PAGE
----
So as far as I’m concerned, that had a big effect on me. What he taught me was to be yourself, relax, and don’t build stuff up. Just tell your story. If a great person like that has an effect on you, it will last. I’m still interested in security and learning all about it. And we stayed in touch and became friends afterward. He has always been very supportive of me and it’s been great to have mentors like that in my life.

      As you know, the United States is currently facing a very important self-reckoning about race, diversity, equality and inclusion. This may be obvious to you, but it will be helpful to spell this out. Can you articulate to our readers a few reasons why it is so important for a business or organization to have a diverse executive team?

      Almost every company today is a very distributed company. In my case, I’m working with people all over the world, nonstop. And I think that’s important because that’s the world we live in today. Everybody is part of this great big family that is our world.

      Another thing is competition. When COVID started and all switched to remote, at first, I was nervous because I thought, ‘Now the competition is not local but global.” But was not true at all. People are always friendly and cooperative. There is enough in the world, and everyone has a place.

      As a business leader, can you please share a few steps we must take to truly create an inclusive, representative, and equitable society? Kindly share a story or example for each.

      I work with a lot of people — a lot of trainers and a lot of programmers — and I’m very transparent with them and I tell them all of the rates upfront. I let them know that I am charging this much for you and you will get, let’s say, 85% or 75% of that.

      Things always leak out, eventually, and those guys will see if I’m taking 40% away from what they made, they will get upset. Somebody will absolutely know what I am doing. But because I am transparent from the very beginning, then they are never surprised.

      Some say, ‘Mark, I trust you completely. I’ll go and teach and later on you can tell me how much you have charged. I know that you will pay me the max that you can pay me and I can rely on you.’

      Ok, thank you for that. Let’s now jump to the primary focus of our interview. Most of our readers — in fact, most people — think they have a pretty good idea of what a CEO or executive does. But in just a few words can you explain what an executive does that is different from the responsibilities of the other leaders?

      Many different people want to be a leader, and they want to lead the company. And that’s because they know how to do what they do. For example, let’s say one is a hairstylist. So he likes his profession and he is good at it and he wants to be a leader. But what he doesn’t realize is that he’s in a business completely different than just doing the hair. He needs to know to account: if he wants to make money he needs to know to count it. He needs to deal with people! Running a business is 100% different than just excelling at that particular profession.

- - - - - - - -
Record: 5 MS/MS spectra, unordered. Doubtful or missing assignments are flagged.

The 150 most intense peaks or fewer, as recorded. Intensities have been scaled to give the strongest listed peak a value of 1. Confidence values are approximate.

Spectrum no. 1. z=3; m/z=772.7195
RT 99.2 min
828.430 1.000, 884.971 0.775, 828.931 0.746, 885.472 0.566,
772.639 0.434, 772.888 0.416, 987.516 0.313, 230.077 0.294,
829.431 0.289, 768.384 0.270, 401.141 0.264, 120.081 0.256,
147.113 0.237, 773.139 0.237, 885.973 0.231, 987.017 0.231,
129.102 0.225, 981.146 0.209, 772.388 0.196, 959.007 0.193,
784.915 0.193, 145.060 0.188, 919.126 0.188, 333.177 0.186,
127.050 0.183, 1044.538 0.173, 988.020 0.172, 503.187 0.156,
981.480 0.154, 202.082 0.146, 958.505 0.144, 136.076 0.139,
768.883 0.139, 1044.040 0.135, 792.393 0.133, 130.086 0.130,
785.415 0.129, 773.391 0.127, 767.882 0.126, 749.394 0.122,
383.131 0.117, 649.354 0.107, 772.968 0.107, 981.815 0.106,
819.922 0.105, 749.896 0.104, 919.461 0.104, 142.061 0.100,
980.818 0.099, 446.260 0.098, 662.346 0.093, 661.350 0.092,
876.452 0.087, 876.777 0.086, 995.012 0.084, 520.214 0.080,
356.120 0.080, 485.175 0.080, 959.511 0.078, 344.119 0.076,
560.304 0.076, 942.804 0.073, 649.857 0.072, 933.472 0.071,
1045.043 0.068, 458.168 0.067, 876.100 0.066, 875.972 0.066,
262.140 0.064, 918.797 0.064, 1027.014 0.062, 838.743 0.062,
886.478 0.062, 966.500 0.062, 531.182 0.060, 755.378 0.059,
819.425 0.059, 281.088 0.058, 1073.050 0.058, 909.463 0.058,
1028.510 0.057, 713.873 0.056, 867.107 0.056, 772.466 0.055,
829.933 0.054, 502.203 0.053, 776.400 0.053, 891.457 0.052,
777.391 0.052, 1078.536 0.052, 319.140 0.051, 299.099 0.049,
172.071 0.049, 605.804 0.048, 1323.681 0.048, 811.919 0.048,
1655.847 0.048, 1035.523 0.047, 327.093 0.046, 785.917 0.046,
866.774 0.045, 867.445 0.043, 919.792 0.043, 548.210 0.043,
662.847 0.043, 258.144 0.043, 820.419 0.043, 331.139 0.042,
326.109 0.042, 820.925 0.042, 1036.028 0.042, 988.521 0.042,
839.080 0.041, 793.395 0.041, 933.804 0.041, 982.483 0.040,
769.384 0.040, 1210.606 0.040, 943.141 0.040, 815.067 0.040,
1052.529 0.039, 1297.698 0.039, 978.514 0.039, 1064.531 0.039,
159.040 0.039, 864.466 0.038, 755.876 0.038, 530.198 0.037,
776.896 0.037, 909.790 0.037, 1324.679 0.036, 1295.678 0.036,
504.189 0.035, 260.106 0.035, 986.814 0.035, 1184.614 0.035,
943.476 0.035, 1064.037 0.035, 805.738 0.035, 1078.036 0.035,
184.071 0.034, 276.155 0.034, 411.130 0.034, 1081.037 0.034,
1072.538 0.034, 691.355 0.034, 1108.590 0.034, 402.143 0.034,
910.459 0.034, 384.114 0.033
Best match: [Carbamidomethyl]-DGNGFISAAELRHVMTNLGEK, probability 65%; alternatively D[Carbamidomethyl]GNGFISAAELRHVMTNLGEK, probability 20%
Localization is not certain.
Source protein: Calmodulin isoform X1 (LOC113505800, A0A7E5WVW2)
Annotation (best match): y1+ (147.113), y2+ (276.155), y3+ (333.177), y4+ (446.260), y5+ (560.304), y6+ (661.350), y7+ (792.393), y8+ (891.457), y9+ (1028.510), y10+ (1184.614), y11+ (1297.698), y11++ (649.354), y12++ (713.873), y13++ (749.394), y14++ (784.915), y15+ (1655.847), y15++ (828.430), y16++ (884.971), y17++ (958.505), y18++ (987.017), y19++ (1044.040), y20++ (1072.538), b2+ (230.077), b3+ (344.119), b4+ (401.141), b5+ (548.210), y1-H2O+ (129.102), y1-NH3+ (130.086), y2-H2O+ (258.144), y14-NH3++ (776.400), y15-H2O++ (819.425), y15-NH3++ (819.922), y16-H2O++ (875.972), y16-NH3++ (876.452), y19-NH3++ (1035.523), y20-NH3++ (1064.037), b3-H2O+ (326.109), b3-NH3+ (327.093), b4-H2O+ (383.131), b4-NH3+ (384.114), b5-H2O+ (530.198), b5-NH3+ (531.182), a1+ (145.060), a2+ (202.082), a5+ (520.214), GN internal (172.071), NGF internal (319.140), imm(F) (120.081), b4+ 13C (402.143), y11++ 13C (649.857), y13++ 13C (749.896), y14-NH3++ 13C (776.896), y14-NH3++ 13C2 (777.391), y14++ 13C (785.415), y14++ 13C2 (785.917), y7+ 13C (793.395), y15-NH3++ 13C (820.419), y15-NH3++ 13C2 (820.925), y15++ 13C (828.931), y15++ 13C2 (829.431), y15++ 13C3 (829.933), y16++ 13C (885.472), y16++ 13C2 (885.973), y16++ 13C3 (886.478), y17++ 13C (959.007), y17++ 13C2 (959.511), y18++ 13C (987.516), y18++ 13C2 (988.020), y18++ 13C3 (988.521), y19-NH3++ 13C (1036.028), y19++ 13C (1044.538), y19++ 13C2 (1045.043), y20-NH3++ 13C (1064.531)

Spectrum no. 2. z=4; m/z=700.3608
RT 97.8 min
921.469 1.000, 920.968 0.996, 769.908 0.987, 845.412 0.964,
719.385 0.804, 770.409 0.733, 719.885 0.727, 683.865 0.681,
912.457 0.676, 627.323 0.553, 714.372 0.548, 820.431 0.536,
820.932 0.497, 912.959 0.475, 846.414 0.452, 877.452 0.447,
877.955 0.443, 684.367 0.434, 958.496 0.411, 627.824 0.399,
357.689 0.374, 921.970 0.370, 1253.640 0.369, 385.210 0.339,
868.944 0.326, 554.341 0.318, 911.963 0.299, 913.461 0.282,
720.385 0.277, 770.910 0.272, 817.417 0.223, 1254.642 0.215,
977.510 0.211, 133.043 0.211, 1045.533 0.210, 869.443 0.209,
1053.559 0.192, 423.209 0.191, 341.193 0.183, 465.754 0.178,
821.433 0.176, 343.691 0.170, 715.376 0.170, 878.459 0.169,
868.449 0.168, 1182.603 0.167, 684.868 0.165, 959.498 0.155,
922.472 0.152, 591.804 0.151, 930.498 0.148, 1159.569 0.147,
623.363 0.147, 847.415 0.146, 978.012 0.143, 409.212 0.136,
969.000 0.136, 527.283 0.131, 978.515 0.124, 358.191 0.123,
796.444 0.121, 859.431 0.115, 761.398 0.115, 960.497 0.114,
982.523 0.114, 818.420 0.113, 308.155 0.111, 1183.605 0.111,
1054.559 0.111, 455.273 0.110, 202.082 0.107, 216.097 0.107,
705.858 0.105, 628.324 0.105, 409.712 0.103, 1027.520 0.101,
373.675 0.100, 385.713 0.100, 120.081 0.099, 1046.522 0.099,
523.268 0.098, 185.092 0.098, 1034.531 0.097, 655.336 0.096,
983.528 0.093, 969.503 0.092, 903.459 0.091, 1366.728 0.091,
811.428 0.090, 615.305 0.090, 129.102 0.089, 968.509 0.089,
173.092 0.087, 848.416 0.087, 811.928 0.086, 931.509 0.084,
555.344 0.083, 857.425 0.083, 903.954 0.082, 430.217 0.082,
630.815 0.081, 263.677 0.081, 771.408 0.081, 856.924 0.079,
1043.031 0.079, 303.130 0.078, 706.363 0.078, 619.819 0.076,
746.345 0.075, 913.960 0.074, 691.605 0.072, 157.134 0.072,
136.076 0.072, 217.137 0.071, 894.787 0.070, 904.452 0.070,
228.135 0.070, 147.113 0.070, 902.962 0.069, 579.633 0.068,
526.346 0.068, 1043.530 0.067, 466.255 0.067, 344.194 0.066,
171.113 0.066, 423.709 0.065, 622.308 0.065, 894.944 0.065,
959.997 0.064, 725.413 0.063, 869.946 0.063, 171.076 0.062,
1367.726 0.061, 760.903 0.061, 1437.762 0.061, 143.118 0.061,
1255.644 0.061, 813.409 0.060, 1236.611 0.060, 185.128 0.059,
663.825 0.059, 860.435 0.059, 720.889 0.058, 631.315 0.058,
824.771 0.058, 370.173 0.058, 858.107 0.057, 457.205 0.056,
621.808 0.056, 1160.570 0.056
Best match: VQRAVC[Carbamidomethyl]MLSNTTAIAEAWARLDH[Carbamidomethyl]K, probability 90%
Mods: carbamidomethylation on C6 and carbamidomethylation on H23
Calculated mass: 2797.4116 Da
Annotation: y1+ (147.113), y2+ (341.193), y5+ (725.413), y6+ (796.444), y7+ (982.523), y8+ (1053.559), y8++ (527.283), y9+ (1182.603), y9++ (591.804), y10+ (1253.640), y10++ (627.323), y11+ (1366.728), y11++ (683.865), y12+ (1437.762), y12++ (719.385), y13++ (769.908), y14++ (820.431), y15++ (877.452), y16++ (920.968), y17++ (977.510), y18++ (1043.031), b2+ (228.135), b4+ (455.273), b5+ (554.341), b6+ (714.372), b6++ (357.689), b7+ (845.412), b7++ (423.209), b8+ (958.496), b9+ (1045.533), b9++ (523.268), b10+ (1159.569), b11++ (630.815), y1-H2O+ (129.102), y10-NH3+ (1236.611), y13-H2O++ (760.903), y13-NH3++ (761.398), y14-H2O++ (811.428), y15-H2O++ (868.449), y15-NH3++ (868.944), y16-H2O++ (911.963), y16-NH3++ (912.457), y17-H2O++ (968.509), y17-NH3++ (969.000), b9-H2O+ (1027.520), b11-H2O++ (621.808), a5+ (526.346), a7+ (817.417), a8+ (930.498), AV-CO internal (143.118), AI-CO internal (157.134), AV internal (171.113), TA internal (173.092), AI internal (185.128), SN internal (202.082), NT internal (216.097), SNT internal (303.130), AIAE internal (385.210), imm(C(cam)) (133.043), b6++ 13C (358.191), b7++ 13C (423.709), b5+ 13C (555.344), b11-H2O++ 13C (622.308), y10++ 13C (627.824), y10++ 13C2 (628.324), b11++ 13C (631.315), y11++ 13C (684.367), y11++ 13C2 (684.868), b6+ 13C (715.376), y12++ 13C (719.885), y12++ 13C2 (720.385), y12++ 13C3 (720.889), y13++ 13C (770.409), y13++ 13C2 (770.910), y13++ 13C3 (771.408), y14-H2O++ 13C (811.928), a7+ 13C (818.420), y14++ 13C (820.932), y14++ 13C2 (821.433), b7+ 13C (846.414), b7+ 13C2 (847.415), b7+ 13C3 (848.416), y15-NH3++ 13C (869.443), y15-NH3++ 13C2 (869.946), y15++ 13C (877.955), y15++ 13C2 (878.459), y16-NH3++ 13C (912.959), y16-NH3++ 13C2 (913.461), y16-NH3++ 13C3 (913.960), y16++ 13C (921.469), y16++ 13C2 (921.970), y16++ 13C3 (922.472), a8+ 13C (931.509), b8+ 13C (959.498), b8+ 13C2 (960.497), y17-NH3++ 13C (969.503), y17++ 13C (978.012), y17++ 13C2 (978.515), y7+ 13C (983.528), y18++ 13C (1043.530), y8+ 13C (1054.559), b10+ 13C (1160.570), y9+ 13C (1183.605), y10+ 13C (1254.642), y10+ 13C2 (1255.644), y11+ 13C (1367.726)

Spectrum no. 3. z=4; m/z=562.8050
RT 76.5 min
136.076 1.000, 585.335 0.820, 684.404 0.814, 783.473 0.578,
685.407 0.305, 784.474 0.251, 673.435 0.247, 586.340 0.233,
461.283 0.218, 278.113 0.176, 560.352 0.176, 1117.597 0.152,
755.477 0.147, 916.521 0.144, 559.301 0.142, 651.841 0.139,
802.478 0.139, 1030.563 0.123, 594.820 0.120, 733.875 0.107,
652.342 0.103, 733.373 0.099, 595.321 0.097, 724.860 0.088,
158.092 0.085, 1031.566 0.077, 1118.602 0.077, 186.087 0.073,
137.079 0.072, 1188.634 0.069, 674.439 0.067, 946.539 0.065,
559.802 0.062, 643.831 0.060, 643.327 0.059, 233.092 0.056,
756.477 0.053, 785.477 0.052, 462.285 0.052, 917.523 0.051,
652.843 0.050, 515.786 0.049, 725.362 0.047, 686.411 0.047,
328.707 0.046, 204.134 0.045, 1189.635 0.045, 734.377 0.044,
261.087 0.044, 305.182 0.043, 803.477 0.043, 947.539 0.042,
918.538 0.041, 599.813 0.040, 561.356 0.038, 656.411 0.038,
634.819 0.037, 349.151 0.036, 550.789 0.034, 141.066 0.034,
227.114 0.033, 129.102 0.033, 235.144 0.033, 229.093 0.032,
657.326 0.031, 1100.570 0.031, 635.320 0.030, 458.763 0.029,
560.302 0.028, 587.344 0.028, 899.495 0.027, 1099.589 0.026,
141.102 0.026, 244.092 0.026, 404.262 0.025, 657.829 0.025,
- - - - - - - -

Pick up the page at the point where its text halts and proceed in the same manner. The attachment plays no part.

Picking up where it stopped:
Some of the most standard advice that you will find in any book that you read is this: don’t do to others what you don’t want to be done to yourself.

      What are the “myths” that you would like to dispel about being a CEO or executive. Can you explain what you mean?

      That’s an interesting question. So all CEOs usually fly on their own airplanes, right? Or in a fancy helicopter. You should see my car… People assume that all CEOs are just super-rich. When Goggle was just starting out and had gone public, Larry Page would have the company plane and they would just fly to where they had the problems. So, once they were flying one way, and then suddenly they had a problem in England and they had the pilot turn around and fly the opposite way. I thought that was a very funny story, but that’s not real life. That might be a really good story, but that’s not how things are really done.

      Another funny story is about when Bill Gates was first getting started he wasn’t 25 yet, so he could never get a rental car and he always had to use a taxi. Again, that was a funny story and a very nice story, but it probably was not right.

      I hear lots of stories about CEOs. I teach at Walmart and when you go to Walmart, they are always telling you stories about Sam Walton. So, in one of those stories, Sam Walton comes in and he says, ‘Look, this guy just lost us $10 million on a mistake.’ And someone else asks, ‘So, you’re firing him?’ And the Walton son says, `No way. He’s already lost that money and he got a lesson worth $10 million; you don’t just throw that lesson out the window.’

      Those are just some nice stories about CEOs. Those CEOs’ stories, are apocryphal. Almost any story could happen to someone else. But you can still learn from them.

      What is the most striking difference between your actual job and how you thought the job would be?

      I work with programmers because I can not do everything myself. I’d love to, but I just can’t do everything myself. So, the hardest problem is always trying to cajole them into doing what I ask them to do. Sometimes even with a really good programmer, he’ll do something the way that he likes to do it instead of the way I have asked him to do it. So that to me is the hardest part of being a leader sometimes. How do you make him feel excited and still really interested while leading him in the direction that you want him to go in?

      Presumably, not everyone is cut out to be an executive. In your opinion, which specific traits increase the likelihood that a person will be a successful executive, and what type of person should avoid aspiring to be an executive? Can you explain what you mean?

      I read about all these successful executives, and I always try to figure out what they have in common. I’m gonna say one important thing is learning how to raise money. People should be prepared that if that’s what you want and need to be successful, you are going to have to raise money to start your company or expand it. Most likely, for much of your life, you’ll be working two times more than the regular person. So, no buying nice things for you while you are trying to raise money and make it the first time.

      Every trait, good or bad, has a place with a successful executive. You might think that maybe he shouldn’t be so meticulous or so stingy, but the Walton s were notoriously very stingy with their money.